-single-stranded template DNA (may be unwound by other proteins)
DNA synthesis ALWAYS proceeds in the __ direction
5' to 3'
Template and newly synthesized strands are
Initiation begins at the
origin (Ori) of replication
What happens in the process of initiation?
-initiator protein binds to Ori (origin of replication)
-helicase unwinds the helix
-two replication forks are formed: replication proceeds in both directions
-single-strand binding proteins keep the DNA helix open
-primase synthesizes RNA primer (RNA uses U instead of T)
-primers are complementary and antiparallel to each template strand
What happens in the process of elongation in DNA replication?
-the correct nucleotide sequence is copied from template strand to newly synthesized strand of DNA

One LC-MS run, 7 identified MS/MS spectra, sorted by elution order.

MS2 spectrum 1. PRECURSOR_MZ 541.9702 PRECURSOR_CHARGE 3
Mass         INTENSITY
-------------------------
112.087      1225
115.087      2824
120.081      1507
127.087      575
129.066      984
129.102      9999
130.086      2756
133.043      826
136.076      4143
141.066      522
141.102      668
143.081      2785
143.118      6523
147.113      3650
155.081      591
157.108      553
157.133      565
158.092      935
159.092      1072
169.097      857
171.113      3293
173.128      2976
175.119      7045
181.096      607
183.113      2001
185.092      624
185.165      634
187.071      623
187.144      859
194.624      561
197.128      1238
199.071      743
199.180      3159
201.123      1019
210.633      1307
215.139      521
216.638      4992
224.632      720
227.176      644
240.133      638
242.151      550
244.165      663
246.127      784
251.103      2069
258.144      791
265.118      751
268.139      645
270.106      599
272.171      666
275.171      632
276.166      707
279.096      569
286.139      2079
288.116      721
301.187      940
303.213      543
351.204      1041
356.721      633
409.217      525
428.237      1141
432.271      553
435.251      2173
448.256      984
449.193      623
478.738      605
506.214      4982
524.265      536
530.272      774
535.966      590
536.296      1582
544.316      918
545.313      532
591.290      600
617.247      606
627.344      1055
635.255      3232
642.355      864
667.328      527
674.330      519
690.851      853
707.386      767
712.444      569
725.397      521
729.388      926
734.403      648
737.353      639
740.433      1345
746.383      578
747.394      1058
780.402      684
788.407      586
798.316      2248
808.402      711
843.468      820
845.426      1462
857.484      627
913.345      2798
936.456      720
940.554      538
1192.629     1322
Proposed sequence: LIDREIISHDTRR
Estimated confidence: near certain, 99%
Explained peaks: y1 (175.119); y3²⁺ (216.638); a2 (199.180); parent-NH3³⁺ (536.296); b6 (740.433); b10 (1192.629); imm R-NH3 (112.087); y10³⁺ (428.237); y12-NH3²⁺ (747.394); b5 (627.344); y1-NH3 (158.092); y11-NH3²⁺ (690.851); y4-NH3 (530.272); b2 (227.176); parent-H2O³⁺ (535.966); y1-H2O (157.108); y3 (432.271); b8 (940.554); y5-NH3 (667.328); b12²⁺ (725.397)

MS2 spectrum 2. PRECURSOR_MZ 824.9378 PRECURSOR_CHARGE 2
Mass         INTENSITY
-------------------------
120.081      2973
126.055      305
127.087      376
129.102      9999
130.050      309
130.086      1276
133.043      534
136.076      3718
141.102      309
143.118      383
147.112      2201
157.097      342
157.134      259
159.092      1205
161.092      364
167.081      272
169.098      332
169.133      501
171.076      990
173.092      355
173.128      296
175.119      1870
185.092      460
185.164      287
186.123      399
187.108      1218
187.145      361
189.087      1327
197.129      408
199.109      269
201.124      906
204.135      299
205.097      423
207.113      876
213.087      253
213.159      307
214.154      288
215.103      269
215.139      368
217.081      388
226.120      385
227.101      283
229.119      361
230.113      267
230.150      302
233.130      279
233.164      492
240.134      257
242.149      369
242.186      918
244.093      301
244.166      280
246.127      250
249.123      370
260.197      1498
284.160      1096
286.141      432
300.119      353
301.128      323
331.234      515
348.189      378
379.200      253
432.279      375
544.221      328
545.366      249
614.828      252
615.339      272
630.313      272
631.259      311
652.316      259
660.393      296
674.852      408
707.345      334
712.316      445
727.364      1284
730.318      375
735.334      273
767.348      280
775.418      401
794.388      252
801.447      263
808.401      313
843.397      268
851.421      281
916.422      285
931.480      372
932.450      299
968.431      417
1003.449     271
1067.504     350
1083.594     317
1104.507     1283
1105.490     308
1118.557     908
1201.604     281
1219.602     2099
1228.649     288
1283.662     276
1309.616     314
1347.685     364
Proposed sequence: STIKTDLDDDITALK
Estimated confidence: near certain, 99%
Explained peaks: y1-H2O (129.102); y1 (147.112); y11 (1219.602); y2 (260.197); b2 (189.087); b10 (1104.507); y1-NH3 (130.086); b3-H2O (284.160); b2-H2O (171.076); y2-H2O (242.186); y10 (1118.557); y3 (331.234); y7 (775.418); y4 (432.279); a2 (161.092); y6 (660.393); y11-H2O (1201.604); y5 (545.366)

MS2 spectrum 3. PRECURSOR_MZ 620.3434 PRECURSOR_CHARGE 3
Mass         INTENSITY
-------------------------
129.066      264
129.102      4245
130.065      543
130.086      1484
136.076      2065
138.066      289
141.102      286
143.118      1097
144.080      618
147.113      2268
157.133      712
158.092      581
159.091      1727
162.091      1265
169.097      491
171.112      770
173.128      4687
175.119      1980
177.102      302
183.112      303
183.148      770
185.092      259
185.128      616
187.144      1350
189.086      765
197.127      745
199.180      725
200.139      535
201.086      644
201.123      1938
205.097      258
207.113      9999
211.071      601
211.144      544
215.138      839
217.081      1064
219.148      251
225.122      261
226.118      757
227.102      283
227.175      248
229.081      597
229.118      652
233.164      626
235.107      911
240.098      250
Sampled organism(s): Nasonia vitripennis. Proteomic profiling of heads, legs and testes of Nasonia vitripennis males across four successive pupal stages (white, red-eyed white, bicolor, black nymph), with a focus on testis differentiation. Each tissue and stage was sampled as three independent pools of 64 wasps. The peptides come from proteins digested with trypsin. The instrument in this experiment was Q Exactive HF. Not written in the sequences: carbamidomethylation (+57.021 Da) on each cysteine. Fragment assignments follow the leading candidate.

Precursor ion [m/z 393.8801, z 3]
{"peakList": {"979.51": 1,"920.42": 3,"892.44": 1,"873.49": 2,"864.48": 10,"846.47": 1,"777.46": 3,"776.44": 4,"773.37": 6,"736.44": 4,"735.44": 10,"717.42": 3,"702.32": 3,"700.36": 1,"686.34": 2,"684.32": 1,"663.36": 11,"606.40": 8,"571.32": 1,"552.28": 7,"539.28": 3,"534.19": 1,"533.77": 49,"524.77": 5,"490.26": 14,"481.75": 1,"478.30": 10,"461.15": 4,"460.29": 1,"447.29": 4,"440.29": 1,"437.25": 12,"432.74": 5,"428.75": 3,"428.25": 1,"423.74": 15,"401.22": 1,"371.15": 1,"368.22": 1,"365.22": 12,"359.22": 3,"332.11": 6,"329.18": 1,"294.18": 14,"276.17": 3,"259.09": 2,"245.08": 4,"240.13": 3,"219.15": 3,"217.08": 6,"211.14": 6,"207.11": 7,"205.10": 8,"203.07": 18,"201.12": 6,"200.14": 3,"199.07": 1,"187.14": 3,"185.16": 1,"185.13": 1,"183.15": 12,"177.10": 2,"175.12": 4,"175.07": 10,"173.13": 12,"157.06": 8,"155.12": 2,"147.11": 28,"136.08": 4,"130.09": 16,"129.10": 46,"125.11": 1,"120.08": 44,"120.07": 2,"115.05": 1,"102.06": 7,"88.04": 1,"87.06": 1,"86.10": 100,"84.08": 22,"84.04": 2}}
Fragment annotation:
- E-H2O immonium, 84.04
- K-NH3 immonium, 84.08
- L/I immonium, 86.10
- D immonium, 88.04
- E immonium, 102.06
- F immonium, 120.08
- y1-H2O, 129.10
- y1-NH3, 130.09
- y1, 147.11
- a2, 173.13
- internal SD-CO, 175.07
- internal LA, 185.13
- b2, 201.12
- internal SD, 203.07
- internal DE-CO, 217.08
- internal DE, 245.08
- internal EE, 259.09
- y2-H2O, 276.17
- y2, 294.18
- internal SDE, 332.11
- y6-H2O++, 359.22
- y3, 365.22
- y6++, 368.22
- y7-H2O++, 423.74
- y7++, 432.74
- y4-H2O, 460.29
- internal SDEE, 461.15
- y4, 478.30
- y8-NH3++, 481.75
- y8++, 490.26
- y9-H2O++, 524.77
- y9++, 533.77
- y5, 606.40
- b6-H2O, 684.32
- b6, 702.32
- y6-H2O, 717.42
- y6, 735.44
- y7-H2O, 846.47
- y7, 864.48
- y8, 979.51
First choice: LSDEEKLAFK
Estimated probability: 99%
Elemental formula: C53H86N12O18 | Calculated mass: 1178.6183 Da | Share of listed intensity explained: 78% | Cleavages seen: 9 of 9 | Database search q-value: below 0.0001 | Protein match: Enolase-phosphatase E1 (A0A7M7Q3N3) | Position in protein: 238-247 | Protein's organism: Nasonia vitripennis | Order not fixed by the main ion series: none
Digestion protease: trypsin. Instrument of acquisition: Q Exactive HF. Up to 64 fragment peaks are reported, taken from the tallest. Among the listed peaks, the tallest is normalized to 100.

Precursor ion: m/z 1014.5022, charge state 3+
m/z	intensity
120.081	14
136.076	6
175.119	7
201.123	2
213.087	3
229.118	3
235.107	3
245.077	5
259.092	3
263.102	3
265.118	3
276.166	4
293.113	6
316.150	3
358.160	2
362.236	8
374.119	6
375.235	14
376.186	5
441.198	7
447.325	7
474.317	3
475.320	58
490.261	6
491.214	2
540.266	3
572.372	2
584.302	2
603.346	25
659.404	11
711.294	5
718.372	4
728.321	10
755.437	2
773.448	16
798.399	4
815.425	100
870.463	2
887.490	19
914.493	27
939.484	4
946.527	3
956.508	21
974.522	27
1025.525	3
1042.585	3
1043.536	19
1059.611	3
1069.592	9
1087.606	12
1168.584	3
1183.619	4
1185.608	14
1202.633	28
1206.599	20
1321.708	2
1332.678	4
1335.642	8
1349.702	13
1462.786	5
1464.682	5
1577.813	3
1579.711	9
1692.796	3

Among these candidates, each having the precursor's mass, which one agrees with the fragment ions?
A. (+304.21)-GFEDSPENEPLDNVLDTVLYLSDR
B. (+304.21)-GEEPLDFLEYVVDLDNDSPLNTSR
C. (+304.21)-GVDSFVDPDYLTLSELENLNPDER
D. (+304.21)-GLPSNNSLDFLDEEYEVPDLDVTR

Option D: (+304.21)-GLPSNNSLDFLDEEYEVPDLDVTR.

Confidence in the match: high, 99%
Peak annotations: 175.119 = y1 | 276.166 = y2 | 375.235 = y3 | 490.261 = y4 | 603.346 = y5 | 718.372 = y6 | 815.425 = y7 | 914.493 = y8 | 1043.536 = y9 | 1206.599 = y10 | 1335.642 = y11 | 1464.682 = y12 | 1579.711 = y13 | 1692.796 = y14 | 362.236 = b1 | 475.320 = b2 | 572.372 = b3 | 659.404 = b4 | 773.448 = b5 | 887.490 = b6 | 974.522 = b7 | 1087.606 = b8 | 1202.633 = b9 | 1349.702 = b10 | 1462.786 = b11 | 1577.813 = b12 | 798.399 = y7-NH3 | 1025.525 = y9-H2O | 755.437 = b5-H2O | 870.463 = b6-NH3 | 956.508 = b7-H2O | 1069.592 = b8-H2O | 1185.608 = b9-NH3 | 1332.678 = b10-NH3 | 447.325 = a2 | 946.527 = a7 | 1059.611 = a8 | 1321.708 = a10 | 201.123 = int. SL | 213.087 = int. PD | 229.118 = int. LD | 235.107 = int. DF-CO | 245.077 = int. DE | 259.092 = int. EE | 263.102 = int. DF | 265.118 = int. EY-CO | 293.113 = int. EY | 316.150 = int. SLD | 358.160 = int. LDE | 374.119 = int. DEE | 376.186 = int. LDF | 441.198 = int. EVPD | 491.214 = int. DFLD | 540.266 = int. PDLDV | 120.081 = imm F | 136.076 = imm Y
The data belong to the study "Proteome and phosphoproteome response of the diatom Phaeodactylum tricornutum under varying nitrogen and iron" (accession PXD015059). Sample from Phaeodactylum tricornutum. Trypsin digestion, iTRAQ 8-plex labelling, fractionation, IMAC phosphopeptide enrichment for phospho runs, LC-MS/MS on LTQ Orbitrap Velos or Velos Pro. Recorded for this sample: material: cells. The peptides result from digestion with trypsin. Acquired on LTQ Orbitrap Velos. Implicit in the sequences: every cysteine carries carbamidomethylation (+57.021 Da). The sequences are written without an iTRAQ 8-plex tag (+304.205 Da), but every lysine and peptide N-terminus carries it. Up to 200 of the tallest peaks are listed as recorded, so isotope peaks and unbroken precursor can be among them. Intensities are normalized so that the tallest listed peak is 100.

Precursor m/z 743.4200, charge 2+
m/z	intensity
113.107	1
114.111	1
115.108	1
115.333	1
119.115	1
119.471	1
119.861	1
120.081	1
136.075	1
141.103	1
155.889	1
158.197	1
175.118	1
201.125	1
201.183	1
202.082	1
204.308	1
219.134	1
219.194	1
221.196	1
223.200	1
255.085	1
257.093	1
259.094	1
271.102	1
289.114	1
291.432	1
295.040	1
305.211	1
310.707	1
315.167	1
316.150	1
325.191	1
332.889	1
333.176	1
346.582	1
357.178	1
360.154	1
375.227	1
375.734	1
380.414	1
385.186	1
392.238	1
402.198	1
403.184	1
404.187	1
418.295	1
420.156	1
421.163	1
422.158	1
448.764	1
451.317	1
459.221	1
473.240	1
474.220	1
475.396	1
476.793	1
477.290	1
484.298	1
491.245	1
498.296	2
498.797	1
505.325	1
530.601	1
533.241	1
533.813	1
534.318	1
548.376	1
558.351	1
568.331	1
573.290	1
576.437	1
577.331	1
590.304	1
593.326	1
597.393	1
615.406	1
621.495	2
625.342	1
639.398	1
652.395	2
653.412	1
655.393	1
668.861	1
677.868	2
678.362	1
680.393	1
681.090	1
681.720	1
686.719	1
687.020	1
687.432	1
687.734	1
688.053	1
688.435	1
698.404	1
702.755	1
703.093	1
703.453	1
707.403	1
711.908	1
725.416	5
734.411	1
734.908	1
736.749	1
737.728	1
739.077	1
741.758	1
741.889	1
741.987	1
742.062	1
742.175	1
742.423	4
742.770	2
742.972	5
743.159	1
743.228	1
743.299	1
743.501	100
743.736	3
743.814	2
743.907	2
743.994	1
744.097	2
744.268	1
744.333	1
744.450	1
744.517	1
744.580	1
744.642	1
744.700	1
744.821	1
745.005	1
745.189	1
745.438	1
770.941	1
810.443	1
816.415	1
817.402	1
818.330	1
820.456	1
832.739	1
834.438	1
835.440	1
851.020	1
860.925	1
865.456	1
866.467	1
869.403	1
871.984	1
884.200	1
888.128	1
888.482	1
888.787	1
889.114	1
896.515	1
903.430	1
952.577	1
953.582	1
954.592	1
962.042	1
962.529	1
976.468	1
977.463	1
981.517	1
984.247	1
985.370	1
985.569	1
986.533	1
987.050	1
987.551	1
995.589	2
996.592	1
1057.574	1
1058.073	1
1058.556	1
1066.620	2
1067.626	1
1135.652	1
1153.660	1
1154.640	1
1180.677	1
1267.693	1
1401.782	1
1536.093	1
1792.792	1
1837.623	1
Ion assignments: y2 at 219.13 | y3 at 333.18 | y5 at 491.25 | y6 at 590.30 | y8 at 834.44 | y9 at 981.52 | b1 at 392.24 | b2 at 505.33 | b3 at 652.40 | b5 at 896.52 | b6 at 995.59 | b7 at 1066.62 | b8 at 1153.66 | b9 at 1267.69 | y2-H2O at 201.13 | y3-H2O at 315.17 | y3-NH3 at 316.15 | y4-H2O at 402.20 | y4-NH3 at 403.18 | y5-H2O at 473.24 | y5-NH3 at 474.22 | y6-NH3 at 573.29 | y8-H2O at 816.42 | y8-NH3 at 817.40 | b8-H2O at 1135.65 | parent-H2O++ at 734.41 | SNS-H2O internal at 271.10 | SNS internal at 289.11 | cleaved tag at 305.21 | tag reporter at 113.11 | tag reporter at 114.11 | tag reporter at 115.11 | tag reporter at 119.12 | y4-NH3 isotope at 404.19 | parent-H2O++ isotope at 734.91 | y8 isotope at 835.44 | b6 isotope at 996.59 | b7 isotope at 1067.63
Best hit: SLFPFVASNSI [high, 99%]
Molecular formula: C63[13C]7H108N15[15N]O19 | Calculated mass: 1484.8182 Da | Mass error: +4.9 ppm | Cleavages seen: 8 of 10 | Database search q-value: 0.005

-DNA polymerase III catalyzes phosphodiester bond formation between adjacent nucleotides (polymerization)
Leading strand of DNA synthesis has __ synthesis
Lagging strand of DNA synthesis has __ synthesis
What is an Okazaki fragment?
short DNA fragment on lagging strand
DNA polymerase moves along the template in the __ direction
What does DNA polymerase I do?
replaces RNA primer with DNA sequence
What does DNA ligase do?
covalently joins successive Okazaki fragments together
There are __ replication forks for each origin of replication
DNA can be __ or __; __ or __-stranded
linear, circular; double, single
In replication of a circular bacterial chromosome, replication proceeds in __ direction(s) from a single Ori
In replication of a circular bacterial chromosome, unwinding of DNA creates __ __ ahead of replication fork
In replication of a circular bacterial chromosome, DNA topoisomerases
relax supercoils by cutting the sugar phosphate backbone bond strands of DNA
In replication of a circular bacterial chromosome, unwound broken strands are sealed by